With around a third of British children now being overweight or obese the show attempts to find out why are we in the grip of this epidemic, and what can be done about it.
Runtime: 60 minutes
Junk Food Kids: Who's to Blame? - Pester power - Netflix
“Pester Power” or “The Nag Factor”, as the phenomenon is known in US literature, is the “tendency of children, who are bombarded with marketers’ messages, to unrelentingly request advertised items”. The phrase is used to describe the negative connotations of children's influence in their parents buying habits. Due to children's buying influence growing in line with average household income, some commentators now refer to the home as being a filiarchy due to the power that children may hold in the household's consumer choices. This makes pester power relevant for the modern household. Pester Power is commonly used by marketing companies to target the 4–6 years old category as they have limited disposable income of their own, and consequently do not have the means to buy goods themselves. The growth of the issue of Pester Power is directly related to the rise of child advertising. Mr Potato Head was the first children’s toy to be advertised on television, this aired in 1952, and paved the way for Pester Power as pitching to children was seen to be an innovative new idea. It is now a convention for children’s products to be directly marketed at children. Through Pester Power, children have assumed role of being the 'ultimate weapon' in influencing family spending because of the how they consistently nag their parents. As a result, children have been likened to being a “Trojan Horse” within the modern household for marketing companies. One key criticism of Pester Power is that it implies repeated nagging by the child. However, young children may not be eloquent enough to have any other feasible methods of persuasion, and consequently the notion that adverts are specifically designed to encourage young children to nag could be argued not to be the case.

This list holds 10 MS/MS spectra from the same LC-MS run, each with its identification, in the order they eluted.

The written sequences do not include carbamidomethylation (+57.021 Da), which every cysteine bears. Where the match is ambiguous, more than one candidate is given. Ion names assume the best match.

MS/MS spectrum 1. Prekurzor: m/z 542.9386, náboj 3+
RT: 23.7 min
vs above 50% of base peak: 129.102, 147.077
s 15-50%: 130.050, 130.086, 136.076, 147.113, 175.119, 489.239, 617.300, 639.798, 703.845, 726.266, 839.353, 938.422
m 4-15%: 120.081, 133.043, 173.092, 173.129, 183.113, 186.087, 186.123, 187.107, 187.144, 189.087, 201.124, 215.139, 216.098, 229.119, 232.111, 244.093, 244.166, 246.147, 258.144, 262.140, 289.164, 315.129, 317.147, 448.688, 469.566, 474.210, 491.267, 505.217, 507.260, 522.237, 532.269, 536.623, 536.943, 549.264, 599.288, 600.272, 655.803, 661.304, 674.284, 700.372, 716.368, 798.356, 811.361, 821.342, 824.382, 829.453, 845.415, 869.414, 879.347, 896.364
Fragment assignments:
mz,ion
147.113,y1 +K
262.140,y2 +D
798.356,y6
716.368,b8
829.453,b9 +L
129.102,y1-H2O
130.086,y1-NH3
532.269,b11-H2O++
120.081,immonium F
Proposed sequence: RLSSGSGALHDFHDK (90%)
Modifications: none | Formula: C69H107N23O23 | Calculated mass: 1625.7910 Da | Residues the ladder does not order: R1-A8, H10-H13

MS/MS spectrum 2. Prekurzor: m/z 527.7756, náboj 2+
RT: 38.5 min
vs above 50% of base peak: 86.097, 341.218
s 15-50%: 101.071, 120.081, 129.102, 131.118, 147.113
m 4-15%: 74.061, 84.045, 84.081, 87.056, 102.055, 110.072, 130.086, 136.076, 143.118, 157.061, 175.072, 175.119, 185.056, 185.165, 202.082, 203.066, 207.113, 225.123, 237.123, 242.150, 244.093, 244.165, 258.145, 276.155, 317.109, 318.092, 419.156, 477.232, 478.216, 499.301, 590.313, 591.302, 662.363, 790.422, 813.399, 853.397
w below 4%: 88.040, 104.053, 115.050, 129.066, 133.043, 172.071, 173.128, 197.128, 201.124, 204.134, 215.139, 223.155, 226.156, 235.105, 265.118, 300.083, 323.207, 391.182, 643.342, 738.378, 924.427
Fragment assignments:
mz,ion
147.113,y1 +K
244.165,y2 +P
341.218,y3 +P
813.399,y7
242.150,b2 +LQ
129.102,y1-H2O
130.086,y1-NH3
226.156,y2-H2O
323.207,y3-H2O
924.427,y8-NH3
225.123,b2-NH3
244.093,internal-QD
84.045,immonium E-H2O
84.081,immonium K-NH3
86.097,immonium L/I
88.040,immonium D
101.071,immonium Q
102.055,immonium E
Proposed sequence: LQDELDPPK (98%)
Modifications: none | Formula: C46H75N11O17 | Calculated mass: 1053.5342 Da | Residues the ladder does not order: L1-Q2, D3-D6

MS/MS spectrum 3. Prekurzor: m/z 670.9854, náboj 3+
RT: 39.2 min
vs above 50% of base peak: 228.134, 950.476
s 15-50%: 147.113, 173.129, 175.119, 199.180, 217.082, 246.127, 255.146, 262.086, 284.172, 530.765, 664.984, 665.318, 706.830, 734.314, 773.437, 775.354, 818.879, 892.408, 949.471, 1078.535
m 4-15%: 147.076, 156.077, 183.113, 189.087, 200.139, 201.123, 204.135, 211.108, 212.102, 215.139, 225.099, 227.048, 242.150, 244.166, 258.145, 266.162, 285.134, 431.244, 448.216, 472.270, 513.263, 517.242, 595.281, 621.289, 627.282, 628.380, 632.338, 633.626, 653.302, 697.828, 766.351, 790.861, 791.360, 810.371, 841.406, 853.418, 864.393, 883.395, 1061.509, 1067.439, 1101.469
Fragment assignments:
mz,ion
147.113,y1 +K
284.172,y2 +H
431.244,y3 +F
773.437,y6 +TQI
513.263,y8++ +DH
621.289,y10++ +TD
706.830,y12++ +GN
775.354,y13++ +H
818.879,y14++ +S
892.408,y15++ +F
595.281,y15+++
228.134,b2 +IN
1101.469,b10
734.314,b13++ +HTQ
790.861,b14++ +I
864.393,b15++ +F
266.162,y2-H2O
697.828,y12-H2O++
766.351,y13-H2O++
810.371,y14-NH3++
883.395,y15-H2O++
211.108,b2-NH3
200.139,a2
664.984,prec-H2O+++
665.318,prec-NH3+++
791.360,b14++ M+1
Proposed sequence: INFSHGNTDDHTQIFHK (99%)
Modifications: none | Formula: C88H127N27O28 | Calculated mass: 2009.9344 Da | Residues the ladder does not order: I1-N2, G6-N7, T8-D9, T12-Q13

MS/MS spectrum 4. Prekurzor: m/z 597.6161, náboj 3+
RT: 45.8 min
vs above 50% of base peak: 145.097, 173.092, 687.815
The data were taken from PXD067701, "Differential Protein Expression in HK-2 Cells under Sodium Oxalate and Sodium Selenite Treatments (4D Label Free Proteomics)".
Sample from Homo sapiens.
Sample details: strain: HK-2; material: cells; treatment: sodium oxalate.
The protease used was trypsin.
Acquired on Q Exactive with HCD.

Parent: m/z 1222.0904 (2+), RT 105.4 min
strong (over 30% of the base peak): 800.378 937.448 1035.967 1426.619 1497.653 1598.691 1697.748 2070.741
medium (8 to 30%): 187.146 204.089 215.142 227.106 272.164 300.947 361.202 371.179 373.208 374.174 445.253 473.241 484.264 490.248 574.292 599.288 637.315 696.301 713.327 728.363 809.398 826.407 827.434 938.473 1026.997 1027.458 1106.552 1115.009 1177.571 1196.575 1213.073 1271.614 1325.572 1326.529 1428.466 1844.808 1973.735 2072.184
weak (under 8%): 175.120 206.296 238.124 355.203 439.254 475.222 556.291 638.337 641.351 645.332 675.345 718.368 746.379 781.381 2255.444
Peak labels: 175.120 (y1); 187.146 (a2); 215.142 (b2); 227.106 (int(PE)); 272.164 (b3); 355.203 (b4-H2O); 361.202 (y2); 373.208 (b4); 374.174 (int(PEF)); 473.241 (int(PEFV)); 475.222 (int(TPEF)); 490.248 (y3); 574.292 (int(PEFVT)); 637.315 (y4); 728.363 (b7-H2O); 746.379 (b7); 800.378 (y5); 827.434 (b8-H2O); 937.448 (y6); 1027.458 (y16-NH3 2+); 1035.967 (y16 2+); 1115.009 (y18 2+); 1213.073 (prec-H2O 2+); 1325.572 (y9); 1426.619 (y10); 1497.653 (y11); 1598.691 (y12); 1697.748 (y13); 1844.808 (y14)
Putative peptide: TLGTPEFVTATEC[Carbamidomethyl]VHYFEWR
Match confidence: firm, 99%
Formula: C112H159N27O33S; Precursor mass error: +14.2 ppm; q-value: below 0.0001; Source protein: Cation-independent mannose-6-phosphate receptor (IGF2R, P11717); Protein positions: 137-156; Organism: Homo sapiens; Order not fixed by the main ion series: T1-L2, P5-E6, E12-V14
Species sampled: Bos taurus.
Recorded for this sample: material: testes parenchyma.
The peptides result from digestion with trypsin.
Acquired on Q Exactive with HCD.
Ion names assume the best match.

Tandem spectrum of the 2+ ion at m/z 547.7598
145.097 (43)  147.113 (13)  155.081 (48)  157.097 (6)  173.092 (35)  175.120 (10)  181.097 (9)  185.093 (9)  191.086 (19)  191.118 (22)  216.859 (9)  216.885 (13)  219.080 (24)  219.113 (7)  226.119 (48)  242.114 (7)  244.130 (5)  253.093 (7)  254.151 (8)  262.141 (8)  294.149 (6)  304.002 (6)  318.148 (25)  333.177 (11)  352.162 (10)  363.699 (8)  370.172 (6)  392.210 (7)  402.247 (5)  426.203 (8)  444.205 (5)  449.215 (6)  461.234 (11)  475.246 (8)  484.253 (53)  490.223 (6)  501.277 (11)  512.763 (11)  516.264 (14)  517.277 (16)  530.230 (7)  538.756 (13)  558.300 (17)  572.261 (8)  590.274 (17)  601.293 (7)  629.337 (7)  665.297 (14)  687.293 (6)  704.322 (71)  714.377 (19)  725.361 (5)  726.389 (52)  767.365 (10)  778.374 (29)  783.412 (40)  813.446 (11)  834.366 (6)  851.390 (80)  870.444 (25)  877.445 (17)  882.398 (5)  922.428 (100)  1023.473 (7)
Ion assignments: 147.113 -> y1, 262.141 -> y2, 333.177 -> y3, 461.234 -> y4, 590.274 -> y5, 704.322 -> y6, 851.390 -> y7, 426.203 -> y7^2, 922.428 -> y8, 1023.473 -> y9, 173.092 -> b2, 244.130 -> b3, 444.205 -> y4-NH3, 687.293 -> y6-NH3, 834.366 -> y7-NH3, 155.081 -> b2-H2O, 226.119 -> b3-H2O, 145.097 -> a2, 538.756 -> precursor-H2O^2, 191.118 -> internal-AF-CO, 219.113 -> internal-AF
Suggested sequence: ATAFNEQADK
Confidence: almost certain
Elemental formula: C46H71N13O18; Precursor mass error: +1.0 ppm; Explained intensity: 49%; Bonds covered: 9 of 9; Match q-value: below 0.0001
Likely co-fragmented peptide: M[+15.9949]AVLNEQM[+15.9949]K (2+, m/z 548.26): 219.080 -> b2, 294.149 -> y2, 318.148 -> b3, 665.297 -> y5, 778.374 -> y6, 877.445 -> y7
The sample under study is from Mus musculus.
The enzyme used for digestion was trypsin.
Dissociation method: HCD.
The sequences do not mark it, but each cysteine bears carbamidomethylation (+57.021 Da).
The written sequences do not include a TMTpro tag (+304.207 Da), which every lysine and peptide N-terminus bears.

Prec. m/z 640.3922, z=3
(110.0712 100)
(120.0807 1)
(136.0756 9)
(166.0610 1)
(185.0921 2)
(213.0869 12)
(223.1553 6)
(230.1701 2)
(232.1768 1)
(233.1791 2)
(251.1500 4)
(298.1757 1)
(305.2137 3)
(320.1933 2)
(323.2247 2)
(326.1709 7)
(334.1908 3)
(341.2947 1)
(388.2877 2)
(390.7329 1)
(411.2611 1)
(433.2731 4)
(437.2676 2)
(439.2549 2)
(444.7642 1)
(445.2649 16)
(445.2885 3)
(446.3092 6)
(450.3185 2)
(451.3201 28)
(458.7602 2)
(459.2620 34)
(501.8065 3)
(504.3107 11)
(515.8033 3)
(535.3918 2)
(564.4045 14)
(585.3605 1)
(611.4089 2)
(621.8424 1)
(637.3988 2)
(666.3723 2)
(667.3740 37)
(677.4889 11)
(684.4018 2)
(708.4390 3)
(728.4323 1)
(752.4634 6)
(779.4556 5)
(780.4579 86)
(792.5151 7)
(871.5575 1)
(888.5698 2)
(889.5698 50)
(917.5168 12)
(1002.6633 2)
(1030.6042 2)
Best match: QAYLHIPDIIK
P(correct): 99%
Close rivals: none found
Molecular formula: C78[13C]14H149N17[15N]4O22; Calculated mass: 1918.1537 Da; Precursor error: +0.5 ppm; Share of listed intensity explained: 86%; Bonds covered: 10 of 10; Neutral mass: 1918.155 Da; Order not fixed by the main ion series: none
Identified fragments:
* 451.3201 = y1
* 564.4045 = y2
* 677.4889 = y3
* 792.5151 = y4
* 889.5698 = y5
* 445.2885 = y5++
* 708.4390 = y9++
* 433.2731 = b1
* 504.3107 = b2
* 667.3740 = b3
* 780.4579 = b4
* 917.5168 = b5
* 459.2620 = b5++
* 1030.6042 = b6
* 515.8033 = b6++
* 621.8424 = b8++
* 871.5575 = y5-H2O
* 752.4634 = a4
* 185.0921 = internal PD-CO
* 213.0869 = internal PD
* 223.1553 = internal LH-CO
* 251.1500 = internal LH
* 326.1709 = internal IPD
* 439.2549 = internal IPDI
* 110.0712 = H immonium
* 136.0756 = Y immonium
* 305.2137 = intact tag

Junk Food Kids: Who's to Blame? - Combating - Netflix
One method of stopping pester power is in the home. In studies where mothers have been interviewed about their methods for limiting the effectiveness of pester power, 36% said “limiting commercial exposure” was effective whilst another 35% said explaining why the children could have not have the product was their preferred method to reduce the nagging.< Other than parental controls of pester power the other obvious way is banning child advertisement. For instance, Sweden and Norway forbid all advertising to those under 12, in Greece advertising toys is illegal until 10pm. In Sweden a notable example was that the Pokémon cartoon series had to mute its saying “gotta catch em’ all.” As this was said to be stealth advertising and an attempt to influence children into pestering their parents to buy the playing cards for them. Stealth advertising is a threat as children who are younger than eight are unable to recognise whether there is an intent to sell a product. this presents problems when TV shows have their own lines of merchandise which are not explicitly advertised. Indeed in the UK the Advertising Standards Authority (ASA) condemned an advert by Morrisons in 2011 which featured children being able to win a chance to Disneyland when their parents shopped at Morrisons. This later was stopped on the grounds that the advert showed children pestering their parents to take them to Morrisions and it was feared that the children could mimic these actions. In the UK no advert is permitted “to encourage [children] to ask their parents, guardians or other person to buy or enquire about a product or service for them” this is an example of UK legislation directly attempting to combat Pester Power.
Junk Food Kids: Who's to Blame? - References - Netflix